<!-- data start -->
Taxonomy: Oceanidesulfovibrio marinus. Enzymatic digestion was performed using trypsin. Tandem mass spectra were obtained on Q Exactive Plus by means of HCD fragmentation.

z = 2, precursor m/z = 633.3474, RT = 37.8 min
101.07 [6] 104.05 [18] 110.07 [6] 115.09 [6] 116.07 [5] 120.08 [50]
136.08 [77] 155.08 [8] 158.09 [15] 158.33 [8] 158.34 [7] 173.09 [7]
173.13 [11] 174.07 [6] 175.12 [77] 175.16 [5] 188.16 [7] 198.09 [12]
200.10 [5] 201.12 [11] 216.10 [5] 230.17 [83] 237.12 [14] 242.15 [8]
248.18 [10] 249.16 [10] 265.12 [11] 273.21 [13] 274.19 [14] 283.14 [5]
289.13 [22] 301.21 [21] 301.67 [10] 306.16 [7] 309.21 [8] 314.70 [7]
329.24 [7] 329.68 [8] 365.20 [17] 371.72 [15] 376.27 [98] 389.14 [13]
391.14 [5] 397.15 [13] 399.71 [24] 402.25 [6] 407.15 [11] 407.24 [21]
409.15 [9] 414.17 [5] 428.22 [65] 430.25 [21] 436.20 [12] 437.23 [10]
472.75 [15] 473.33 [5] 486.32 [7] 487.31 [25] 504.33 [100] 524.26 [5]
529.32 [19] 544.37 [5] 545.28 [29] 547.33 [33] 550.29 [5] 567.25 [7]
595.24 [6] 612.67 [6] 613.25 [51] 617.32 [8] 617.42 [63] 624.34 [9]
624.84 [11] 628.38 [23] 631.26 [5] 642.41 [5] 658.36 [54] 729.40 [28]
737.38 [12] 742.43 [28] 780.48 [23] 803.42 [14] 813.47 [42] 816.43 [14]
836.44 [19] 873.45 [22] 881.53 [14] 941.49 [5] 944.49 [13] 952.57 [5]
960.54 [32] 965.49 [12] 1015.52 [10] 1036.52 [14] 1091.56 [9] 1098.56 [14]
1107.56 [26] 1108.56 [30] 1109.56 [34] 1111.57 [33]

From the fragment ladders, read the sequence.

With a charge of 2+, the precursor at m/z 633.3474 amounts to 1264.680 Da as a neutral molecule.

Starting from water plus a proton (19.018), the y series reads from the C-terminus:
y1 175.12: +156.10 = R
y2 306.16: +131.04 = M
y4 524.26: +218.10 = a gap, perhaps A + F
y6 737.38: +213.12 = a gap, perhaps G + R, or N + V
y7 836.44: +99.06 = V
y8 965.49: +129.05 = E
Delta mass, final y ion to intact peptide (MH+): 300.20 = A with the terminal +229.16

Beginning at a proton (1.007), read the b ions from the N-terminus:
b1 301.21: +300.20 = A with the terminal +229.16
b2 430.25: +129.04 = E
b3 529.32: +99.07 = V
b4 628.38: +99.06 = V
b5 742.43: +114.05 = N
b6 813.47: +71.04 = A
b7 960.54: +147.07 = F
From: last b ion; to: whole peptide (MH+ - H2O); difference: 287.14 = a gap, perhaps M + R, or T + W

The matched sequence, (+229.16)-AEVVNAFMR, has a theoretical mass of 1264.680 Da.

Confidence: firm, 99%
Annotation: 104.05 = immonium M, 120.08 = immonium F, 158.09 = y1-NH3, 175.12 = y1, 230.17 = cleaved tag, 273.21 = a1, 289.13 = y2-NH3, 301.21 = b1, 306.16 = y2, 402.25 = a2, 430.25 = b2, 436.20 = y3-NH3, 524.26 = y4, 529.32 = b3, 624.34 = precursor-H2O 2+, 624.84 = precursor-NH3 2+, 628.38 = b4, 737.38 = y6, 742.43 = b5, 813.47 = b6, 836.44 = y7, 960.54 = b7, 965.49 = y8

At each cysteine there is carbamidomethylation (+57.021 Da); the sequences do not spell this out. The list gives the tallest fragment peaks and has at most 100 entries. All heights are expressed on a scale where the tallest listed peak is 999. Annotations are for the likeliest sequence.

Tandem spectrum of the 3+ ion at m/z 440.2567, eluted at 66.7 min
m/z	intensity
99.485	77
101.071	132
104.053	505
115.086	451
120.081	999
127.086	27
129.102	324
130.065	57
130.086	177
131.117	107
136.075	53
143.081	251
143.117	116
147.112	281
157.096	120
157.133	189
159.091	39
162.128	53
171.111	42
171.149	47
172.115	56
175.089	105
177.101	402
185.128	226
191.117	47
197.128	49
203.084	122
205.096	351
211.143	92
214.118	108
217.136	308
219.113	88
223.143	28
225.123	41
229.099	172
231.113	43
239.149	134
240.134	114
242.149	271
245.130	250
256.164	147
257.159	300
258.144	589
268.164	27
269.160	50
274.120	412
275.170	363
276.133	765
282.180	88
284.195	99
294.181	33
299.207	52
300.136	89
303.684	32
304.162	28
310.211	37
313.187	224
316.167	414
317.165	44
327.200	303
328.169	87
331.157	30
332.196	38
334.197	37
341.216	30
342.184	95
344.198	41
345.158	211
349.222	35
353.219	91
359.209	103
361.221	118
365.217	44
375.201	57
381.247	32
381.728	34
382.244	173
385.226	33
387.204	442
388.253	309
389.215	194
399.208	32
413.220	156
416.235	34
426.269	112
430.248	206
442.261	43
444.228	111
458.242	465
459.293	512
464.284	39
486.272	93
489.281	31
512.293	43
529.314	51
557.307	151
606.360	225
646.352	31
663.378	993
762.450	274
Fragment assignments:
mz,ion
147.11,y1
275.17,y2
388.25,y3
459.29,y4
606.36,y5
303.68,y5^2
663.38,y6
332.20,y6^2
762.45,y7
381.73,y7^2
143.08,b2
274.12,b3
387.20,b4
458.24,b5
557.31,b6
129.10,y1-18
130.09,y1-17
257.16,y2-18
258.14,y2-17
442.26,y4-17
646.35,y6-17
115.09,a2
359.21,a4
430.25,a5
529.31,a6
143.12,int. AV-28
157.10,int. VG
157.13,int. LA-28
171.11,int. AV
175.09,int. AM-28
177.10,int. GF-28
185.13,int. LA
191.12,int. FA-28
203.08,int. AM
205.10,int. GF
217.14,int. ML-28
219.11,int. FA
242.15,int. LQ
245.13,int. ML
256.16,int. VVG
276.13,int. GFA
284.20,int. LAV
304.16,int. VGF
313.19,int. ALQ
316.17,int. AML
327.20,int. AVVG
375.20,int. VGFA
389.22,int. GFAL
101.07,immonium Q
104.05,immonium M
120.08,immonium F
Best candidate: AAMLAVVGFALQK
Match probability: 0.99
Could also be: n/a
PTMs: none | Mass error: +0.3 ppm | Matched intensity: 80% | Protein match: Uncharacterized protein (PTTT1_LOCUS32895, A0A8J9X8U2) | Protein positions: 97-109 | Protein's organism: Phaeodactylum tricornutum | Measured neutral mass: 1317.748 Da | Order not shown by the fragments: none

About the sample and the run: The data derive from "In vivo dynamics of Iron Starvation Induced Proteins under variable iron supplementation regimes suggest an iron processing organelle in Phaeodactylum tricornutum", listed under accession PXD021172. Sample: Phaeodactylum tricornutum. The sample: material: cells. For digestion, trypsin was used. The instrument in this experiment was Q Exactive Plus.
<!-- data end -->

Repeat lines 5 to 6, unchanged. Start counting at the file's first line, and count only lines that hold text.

173.13 [11] 174.07 [6] 175.12 [77] 175.16 [5] 188.16 [7] 198.09 [12]
200.10 [5] 201.12 [11] 216.10 [5] 230.17 [83] 237.12 [14] 242.15 [8]